• Africa achieved a modest increase, with investments up 10% to approximately $1.1 billion

Although private sector investment stalled in late 2008, governments appear ready to take up some slack in 2009. Sustainable energy investments are a core part of key government fiscal stimulus packages announced in recent months, accounting for an estimated $183 billion of commitments to date.

  • The US and China remain the leaders, each devoting roughly $67 billion
  • Yet South Korea's package is the greenest with 20% devoted to clean energy—illustrating the political will of an increasing number of governments to secure future growth through greener economic development, according to the report

Unwed teens and 20s who attend or have graduated from private religious schools are more likely to obtain abortions than their peers from public schools.

New research suggests that while religiosity (defined as religious involvement, frequency of prayer, and perception of the importance of religion) influences the attitudes of young women towards abortion, it does not affect their actual behavior.

In other words, even religious women, if unmarried and pregnant, resort to abortion—particularly women in their teens. This according to new research published in the Journal of Health and Social Behavior.

Hypocrisy sucks.

If you've never known a family who made the gutwrenching decision to abort or bring to term a fetus with physical anomalies "incompatible with life," you need to read the first person accounts on the website A Heartbreaking Choice. These are the kinds of pregnancies Kansas doctor George Tiller ended before he was murdered at church on Sunday.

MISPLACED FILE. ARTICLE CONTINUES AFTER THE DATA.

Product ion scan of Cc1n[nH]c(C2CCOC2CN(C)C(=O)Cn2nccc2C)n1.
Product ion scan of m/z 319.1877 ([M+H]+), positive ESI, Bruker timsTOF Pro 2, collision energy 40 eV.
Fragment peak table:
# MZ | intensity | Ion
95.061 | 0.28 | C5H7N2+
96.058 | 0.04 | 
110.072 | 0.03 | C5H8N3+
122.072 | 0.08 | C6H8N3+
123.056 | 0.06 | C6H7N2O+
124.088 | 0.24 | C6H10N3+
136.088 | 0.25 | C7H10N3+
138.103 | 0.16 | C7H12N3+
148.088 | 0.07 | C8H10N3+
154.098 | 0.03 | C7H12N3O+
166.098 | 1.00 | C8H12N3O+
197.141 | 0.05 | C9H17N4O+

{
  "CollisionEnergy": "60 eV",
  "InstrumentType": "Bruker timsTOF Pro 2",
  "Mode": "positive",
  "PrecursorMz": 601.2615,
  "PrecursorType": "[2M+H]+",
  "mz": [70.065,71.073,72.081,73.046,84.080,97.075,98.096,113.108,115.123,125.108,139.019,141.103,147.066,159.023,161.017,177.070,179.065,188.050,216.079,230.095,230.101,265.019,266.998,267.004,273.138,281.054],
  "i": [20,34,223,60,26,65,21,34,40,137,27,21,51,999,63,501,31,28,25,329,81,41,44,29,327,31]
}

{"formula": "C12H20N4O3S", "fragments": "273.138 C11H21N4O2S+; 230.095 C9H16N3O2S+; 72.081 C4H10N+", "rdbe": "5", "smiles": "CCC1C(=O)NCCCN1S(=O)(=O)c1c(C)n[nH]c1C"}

I in no way mean to denigrate women who choose to carry to term babies who won't live long outside the womb. But I have to wonder, can Bill O'Reilly and his fellow anti-abortion hate mongers seriously read the passage below by an Andrew Sullivan reader and tell me this is the only option women should have?

The livestock in Southeast Asia’s commercial wildlife farms are rare snakes, turtles, crocodiles, monkeys, tigers, bears, and other threatened wildlife. The "farms" are supposed to be places where rare species are bred in captivity for the purpose of producing meat and wildlife products.

Okay, even from far away, the premise smells bad.

Apparently the farms aren't alleviating pressures on wild populations only making them worse. This according to the Wildlife Conservation Society and Vietnam’s Forest Protection Department, who found commercial wildlife farms depleting wildlife and contributing to illegal trade. Worst affected are tigers and bears whose body parts or secretions are valued in traditional medicine.

About 4,000 bears in Vietnam and 7,600 in China are kept inhumanely in crush cages, their bile extracted twice a day through surgically implanted catheters. The bears moan in pain and bite their own paws. The photo tells a thousand grunts.

Why are the bears tortured like this? Because the bile is used as a traditional Chinese medicine—touted as an anti-inflammatory and fever reducer,  eyesight improver, protection for the liver and gallstone fixer. 

Can't we sell them some aspirin? Seriously, it's gotta be cheaper. Not to mention actually effective.

The farms are supposed to protect wild populations. Instead they're laundering products from animals killed in the wild. Of 78 farms surveyed in Vietnam, 42 percent were regularly bringing in animals from the wild. Half reported their founder populations were taken from the wild or produced from a combination of wild animals and farm stock. Farm owners also admitted transporting wildlife to the Chinese border for export to China. Some farm owners illegally purchase farm stock from commercial hunters and then transported and imported wildlife without a license.

The report concluded the farms don't supply food for local rural communities. Instead most of the unfortunate wildlife victims ends up as luxury items for urban consumers.